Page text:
Qualification: NCFE CACHE Level 3 Diploma for the Early Years Educator
Unit: Unit 3.10: Develop the speech, language and communication of children
Learning outcome: Understand theory and current frameworks which underpin children’s speech, language and communication development.
Assessment criteria: Analyse how theoretical perspectives relating to speech, language and communication development inform current frameworks
Understanding the different theoretical perspectives relating to speech, language and communication development is important in informing current frameworks such as the Early Years Foundation Stage (EYFS). This blog post will explore how these theories have shaped our current understanding of child development, and provide insight into how they inform current guidelines for early years practitioners.
Theoretical Perspectives on Child Development
In order for us to understand how theoretical perspectives on speech, language and communication development inform current frameworks, it is first important to discuss the various theories that are used to explain these phenomena. The most widely accepted theories include Vygotsky’s social constructivist theory, Piaget’s cognitive developmental theory and Chomsky’s nativist theory.
Vygotsky’s social constructivism places emphasis on how children learn through interactions with adults and other peers. According to this theory, a child can only develop meaningful language when they are immersed in a supportive environment where adults model appropriate behavior while providing guidance and encouragement. Furthermore, this theory recognizes that it is essential for adults to provide support, scaffolding and structure in order for children to reach their full potential.
Piaget’s cognitive developmental theory posits that children actively construct new knowledge through their experiences as they interact with the environment. This theory proposes that children go through four stages of cognitive development— namely sensorimotor, preoperational stage, concrete operational stage and formal operational stage—and suggests that each stage has its own unique characteristics which must be taken into account when considering a child’s overall cognition level.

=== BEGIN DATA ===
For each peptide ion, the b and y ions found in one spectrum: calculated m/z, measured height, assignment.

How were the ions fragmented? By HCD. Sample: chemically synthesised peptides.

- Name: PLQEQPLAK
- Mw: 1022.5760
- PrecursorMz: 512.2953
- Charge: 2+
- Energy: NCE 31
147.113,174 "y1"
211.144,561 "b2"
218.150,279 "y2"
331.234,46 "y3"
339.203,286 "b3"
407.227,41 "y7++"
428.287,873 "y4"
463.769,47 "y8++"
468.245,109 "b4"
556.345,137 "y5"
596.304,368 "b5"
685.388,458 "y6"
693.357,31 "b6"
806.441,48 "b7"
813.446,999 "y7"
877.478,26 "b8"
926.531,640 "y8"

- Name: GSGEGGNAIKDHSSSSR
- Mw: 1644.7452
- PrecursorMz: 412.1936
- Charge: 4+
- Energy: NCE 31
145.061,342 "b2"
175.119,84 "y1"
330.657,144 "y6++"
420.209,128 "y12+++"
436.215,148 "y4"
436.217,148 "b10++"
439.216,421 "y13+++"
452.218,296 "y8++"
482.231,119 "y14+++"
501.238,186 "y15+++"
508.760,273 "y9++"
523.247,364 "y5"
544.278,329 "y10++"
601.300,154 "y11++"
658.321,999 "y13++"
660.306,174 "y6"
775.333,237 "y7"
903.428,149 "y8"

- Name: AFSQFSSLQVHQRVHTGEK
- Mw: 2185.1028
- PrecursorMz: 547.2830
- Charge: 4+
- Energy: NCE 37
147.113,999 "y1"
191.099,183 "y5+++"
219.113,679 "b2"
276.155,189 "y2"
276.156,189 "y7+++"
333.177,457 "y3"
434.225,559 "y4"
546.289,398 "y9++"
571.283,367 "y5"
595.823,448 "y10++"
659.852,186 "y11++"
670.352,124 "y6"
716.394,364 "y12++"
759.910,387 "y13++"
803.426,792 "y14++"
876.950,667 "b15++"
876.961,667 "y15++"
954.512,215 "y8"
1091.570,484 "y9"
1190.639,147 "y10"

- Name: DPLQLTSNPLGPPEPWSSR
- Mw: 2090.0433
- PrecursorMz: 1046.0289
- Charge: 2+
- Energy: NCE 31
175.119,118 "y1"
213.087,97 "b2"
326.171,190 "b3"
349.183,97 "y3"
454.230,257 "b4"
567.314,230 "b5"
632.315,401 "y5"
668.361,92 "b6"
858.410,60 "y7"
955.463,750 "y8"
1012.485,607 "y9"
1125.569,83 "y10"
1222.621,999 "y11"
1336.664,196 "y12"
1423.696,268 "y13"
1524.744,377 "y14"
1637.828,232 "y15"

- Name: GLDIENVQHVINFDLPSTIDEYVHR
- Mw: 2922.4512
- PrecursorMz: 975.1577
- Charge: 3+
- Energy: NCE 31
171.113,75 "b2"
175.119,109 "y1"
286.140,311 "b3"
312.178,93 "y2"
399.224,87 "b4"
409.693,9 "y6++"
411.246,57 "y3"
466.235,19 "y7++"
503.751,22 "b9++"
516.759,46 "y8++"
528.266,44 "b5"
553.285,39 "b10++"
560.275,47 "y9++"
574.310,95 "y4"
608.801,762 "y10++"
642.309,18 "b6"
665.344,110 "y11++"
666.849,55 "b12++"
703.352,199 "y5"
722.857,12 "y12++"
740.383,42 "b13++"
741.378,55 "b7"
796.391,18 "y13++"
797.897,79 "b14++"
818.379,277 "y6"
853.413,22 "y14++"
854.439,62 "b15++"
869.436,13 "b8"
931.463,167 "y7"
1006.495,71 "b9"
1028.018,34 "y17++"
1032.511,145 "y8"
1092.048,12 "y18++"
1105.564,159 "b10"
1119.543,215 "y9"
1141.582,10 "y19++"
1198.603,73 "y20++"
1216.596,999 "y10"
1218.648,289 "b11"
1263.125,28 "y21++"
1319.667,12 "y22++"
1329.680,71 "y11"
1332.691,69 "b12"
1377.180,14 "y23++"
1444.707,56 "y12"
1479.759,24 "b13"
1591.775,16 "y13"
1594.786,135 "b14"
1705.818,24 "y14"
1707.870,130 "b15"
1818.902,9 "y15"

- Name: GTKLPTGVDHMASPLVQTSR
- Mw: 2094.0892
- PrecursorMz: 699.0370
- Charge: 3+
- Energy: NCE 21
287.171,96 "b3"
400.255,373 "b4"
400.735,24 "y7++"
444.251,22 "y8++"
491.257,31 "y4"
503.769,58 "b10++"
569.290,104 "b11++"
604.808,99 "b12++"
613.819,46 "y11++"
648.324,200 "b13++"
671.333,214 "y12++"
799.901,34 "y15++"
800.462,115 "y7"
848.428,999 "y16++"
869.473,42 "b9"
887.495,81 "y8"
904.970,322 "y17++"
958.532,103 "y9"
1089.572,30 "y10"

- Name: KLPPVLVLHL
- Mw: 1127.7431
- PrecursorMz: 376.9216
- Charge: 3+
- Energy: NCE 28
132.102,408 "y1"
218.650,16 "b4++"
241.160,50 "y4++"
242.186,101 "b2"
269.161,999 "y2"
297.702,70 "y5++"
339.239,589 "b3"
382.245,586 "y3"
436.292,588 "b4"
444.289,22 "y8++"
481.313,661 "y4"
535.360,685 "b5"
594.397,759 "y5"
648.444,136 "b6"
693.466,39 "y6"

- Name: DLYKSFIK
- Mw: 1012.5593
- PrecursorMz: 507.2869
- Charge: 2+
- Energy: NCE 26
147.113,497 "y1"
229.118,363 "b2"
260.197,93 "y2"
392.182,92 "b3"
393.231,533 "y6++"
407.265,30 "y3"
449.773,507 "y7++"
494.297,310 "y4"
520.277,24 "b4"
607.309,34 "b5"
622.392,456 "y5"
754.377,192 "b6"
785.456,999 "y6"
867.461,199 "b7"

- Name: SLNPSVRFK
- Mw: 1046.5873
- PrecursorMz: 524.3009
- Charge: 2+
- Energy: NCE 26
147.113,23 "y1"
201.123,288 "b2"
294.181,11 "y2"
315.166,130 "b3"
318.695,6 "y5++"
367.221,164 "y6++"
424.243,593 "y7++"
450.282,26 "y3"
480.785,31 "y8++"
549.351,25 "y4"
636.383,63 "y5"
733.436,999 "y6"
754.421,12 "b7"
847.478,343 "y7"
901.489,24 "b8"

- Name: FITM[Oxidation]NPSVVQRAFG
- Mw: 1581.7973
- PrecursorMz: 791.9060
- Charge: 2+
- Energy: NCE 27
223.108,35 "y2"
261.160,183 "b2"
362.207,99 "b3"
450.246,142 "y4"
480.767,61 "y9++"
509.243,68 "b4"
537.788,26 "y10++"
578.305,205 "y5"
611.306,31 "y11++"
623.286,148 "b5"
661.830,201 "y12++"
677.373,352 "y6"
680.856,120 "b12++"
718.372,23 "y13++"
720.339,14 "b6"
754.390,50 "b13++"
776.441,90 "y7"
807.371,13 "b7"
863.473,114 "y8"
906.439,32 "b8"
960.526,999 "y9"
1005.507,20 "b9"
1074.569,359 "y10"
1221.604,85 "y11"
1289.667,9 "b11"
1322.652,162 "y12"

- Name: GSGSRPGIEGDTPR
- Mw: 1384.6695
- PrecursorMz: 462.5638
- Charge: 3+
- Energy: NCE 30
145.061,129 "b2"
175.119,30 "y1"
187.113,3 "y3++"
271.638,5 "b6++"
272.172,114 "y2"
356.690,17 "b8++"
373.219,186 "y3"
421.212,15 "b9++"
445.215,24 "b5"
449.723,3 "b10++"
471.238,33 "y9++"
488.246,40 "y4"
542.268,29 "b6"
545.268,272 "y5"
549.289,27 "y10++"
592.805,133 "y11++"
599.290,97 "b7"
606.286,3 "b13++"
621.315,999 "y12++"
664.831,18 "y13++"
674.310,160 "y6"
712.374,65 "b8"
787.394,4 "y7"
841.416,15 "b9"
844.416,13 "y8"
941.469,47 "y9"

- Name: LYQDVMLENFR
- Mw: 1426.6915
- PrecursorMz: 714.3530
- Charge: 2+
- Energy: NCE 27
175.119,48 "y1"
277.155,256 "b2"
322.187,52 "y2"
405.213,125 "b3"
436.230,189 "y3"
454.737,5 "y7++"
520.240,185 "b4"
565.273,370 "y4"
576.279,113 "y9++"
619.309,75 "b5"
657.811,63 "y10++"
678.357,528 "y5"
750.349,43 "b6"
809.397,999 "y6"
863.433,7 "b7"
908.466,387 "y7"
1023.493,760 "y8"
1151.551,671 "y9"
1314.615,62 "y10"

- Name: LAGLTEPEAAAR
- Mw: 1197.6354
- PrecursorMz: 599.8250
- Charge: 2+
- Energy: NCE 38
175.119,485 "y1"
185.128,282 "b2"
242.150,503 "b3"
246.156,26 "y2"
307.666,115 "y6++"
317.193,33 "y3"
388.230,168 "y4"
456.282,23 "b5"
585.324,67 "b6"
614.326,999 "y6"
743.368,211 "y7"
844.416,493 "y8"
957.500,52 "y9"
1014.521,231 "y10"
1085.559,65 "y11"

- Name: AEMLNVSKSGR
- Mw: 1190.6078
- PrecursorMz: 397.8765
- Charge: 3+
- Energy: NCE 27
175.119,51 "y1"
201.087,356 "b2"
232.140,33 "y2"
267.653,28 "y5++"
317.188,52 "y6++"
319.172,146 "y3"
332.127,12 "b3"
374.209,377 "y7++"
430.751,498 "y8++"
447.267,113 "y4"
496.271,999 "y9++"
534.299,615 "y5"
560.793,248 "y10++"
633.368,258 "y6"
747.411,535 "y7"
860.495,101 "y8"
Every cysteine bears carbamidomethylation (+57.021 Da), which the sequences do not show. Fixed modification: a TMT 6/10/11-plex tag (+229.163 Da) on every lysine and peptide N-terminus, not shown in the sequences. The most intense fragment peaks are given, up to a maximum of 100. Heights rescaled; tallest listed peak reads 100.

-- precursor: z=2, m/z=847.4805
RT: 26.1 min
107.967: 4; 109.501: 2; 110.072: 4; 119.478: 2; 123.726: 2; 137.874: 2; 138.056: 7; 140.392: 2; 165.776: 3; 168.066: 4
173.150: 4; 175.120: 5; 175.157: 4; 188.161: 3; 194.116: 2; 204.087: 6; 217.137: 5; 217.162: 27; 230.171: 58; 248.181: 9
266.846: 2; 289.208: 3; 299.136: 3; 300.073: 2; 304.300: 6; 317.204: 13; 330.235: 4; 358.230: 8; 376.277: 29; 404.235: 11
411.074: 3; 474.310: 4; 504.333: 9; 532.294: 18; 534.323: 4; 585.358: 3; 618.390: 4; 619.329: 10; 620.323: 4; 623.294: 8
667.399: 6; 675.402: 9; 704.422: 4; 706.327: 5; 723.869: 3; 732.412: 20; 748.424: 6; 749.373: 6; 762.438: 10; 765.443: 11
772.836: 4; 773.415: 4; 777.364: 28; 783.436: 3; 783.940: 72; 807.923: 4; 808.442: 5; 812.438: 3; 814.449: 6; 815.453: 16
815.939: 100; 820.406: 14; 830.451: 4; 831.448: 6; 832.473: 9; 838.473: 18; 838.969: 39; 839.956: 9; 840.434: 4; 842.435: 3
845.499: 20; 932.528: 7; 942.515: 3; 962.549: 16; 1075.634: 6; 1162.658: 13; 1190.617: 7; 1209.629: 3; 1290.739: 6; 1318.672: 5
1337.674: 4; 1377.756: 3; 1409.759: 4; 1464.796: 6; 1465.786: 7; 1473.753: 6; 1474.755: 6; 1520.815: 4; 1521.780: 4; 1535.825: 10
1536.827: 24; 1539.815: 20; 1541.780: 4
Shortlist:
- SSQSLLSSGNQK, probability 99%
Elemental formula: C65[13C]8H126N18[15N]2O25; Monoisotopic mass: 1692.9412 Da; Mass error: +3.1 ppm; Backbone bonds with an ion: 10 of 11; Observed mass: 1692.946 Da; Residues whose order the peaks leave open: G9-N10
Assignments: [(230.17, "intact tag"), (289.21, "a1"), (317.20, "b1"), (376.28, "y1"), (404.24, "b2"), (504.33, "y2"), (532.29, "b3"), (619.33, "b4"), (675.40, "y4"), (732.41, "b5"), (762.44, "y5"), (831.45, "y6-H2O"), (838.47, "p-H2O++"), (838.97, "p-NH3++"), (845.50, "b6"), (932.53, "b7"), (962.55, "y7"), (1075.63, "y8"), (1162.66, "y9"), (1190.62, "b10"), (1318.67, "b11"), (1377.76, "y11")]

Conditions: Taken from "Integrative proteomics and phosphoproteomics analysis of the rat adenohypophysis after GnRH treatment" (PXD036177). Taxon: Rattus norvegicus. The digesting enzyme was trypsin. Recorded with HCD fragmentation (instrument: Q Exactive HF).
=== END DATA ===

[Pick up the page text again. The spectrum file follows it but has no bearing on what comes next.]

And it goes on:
Chomsky’s nativist theory suggests that humans possess an innate capacity for language acquisition and argues that children are born with certain genetic traits which enable them to acquire language quickly and easily. According to this view, environmental factors play only a minor role in language acquisition since much of it is determined by an individual’s innate abilities.
Informing Current Frameworks
All of these theories contribute towards our current understanding of speech, language and communication development by providing us with insight into how children learn best. For example, the EYFS framework provides clear guidance on how practitioners should support young learners by incorporating elements from each of these theories into their practice. Specifically, practitioners should create environments where children feel safe enough to take risks while experimenting with new ideas; they should use scaffolding techniques to guide children towards reaching their full potential; they should recognize that all children are unique individuals who may respond differently depending on their particular circumstances; finally they should also be aware of the importance of providing appropriate opportunities for meaningful interactions so that young learners can develop socially as well as academically (Department for Education 2020).
In conclusion this blog post has explored how theoretical perspectives relating to speech, language and communication development have shaped our current understanding of child development by looking at three main theories – Vygotsky’s social constructivism; Piaget’s cognitive developmental theory; Chomsky’s nativist perspective – before considering how these ideas inform contemporary frameworks such as the EYFS framework which provides guidance for practitioners working with young learners. It is clear from this analysis that understanding the different theoretical perspectives relating to speech, language and communication is essential in ensuring we provide young learners with the best possible learning opportunities throughout their educational journey.